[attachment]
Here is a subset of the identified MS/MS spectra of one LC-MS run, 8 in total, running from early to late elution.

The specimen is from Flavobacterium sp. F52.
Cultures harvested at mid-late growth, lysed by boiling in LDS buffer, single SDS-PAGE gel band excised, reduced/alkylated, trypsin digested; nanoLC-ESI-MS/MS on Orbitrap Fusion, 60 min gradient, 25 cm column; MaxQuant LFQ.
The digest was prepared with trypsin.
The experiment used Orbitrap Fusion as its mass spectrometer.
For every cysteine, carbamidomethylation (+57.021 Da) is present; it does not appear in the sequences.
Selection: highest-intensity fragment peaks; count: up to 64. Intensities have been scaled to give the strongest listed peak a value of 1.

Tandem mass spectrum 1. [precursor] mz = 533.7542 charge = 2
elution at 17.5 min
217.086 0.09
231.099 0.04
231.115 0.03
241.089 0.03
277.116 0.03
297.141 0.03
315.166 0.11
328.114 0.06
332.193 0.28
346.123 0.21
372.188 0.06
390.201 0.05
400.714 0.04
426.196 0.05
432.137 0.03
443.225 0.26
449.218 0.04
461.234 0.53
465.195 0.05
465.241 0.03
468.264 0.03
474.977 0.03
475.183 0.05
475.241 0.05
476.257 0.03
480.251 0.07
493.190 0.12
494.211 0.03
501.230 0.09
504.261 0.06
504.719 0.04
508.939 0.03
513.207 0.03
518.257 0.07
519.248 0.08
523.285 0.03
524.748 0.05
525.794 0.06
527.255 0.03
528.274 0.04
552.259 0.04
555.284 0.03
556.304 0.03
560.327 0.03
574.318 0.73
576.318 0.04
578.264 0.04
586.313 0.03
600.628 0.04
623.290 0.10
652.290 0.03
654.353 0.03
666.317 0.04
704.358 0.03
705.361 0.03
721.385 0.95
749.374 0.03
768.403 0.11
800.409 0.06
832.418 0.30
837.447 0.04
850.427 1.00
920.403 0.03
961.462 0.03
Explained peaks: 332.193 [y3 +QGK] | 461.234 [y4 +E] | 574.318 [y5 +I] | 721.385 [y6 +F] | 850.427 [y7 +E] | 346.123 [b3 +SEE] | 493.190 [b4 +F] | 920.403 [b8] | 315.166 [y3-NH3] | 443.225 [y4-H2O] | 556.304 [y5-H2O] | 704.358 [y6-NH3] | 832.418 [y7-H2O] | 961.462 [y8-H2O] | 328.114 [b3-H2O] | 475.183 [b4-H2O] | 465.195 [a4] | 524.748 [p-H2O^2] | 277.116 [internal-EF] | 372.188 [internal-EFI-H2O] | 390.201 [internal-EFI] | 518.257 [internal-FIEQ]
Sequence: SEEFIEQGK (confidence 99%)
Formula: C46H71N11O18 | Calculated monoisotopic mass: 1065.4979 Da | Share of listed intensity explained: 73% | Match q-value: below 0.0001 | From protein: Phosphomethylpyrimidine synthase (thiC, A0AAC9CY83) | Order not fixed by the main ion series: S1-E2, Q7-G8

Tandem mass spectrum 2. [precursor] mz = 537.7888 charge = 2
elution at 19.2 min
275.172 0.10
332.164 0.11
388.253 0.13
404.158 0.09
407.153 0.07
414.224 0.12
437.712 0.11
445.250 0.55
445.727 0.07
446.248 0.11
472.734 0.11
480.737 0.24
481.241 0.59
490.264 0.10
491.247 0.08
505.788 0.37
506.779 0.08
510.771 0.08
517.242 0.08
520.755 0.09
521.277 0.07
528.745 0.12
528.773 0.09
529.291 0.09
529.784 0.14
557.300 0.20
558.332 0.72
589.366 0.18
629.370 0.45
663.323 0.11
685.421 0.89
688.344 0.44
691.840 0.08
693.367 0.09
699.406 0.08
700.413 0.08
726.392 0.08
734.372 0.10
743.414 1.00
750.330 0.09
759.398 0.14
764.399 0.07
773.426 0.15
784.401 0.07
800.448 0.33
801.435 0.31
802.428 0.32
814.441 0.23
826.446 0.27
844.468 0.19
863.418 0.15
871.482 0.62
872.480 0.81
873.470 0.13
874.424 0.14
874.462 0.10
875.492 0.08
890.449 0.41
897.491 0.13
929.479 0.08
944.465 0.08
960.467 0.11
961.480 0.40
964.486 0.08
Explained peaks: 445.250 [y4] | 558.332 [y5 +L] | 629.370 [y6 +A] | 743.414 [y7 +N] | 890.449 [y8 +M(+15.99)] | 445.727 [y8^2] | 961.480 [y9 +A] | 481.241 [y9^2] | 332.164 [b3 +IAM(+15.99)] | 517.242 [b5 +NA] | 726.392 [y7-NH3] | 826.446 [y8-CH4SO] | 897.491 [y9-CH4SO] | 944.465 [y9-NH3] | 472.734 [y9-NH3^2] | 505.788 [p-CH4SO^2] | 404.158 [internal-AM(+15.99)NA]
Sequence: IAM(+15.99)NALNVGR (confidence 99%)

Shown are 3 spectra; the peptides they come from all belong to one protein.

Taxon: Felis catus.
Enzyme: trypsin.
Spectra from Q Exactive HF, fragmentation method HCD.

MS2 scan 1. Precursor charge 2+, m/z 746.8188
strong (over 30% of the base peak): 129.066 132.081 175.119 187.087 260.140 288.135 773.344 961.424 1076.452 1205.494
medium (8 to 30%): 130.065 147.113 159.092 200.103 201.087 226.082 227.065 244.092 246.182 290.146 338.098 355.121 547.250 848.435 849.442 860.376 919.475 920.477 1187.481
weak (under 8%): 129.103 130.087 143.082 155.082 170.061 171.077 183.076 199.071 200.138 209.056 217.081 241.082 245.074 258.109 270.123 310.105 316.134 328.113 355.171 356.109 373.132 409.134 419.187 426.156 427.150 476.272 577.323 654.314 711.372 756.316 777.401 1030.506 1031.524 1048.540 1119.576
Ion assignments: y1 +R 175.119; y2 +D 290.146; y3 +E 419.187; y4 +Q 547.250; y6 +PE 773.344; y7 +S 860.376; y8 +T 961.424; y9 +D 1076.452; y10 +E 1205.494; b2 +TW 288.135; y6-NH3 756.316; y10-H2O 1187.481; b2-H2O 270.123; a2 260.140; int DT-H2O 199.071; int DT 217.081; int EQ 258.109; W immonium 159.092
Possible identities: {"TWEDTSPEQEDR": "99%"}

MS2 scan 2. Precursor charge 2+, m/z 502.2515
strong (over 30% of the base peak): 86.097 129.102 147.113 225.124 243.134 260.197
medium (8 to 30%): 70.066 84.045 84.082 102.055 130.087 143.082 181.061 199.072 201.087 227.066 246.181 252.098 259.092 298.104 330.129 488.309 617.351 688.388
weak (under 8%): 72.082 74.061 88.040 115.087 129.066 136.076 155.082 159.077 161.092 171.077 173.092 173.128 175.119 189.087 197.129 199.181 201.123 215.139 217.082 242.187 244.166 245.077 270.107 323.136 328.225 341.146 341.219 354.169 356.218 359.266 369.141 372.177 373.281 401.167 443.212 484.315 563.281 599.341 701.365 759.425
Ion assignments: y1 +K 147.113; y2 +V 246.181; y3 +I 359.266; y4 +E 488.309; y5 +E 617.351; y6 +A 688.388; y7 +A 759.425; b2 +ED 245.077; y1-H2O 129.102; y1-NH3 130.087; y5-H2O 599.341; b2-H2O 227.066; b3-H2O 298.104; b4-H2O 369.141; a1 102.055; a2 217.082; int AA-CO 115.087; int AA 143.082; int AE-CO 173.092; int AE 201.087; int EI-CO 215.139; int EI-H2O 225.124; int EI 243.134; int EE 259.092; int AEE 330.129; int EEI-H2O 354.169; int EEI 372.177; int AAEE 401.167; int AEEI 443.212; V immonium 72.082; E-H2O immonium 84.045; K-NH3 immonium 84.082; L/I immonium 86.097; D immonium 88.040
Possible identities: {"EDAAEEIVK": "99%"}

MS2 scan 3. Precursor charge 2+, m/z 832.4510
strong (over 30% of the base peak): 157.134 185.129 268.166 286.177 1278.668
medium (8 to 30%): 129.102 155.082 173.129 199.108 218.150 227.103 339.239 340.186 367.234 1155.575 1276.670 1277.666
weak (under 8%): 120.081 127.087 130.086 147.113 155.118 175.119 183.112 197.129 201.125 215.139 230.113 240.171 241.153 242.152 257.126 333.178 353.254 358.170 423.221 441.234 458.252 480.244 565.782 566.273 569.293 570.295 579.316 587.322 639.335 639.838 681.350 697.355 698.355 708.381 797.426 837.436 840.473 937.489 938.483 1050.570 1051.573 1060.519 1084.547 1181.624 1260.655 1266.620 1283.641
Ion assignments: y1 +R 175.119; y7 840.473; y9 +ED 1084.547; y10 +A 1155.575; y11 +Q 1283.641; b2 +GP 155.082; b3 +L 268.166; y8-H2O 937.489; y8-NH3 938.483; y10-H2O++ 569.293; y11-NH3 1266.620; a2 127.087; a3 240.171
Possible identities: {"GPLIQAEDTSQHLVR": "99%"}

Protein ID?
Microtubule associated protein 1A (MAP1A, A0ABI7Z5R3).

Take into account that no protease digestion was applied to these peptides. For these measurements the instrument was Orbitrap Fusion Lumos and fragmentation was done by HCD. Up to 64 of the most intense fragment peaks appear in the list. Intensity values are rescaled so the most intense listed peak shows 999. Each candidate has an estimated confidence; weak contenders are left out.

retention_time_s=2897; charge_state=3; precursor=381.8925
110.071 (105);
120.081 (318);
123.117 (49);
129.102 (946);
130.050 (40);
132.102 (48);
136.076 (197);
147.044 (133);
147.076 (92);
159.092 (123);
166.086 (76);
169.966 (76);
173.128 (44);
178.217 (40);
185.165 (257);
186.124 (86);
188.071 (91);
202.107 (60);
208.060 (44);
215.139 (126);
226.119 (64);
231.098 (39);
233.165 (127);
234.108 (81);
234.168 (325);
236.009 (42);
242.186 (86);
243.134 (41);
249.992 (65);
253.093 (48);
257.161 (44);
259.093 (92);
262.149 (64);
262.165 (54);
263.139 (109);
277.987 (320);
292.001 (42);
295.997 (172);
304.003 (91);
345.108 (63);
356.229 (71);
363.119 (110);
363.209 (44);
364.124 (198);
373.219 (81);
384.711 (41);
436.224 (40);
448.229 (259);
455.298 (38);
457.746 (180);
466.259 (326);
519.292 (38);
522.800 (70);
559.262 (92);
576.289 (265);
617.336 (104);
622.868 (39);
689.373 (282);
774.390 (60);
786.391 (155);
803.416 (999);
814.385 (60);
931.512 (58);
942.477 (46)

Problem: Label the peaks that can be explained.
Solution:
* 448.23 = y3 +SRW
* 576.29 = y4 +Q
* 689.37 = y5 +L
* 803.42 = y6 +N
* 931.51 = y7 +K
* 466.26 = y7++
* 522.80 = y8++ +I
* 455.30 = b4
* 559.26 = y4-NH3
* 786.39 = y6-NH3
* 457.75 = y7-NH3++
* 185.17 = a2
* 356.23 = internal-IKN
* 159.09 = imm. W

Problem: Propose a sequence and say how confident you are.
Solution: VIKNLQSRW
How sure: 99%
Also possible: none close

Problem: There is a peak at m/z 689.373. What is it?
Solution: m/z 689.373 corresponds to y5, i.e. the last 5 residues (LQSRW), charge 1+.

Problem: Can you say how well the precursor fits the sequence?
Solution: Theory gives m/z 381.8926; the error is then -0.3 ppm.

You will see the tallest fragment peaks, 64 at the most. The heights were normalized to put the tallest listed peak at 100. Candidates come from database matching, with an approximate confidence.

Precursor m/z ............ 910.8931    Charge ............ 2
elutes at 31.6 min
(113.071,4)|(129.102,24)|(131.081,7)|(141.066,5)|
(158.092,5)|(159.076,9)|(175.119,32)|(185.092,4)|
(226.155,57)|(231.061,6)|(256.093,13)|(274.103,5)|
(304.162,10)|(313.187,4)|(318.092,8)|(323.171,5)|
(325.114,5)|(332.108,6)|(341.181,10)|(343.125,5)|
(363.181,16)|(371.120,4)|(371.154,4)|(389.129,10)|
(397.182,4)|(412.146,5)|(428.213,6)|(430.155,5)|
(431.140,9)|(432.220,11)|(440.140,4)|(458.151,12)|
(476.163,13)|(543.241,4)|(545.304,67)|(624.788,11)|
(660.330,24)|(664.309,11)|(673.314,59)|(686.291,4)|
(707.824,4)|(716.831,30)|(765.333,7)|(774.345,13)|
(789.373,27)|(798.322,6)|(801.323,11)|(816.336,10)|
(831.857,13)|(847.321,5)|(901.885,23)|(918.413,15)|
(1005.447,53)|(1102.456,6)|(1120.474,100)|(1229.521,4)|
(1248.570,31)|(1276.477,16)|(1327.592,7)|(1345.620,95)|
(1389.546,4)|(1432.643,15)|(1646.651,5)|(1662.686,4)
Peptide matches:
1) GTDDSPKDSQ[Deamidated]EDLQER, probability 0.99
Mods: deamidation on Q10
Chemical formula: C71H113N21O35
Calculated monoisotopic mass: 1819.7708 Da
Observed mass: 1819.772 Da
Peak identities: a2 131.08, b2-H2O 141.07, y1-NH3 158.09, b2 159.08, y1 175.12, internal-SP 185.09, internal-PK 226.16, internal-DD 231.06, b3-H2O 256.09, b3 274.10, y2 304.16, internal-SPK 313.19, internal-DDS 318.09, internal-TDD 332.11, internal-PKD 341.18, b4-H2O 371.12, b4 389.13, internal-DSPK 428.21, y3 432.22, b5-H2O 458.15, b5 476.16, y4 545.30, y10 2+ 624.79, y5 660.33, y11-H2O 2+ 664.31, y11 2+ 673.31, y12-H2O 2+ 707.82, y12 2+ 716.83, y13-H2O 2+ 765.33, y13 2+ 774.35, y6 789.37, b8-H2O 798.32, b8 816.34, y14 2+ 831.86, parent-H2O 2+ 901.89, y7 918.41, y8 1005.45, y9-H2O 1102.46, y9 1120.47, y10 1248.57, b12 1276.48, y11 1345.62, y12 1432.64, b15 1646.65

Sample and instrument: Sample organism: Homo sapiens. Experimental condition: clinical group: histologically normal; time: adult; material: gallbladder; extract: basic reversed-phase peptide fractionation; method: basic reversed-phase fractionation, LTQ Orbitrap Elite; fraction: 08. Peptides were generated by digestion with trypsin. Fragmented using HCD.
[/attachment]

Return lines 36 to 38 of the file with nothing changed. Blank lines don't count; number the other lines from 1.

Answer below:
493.190 0.12
494.211 0.03
501.230 0.09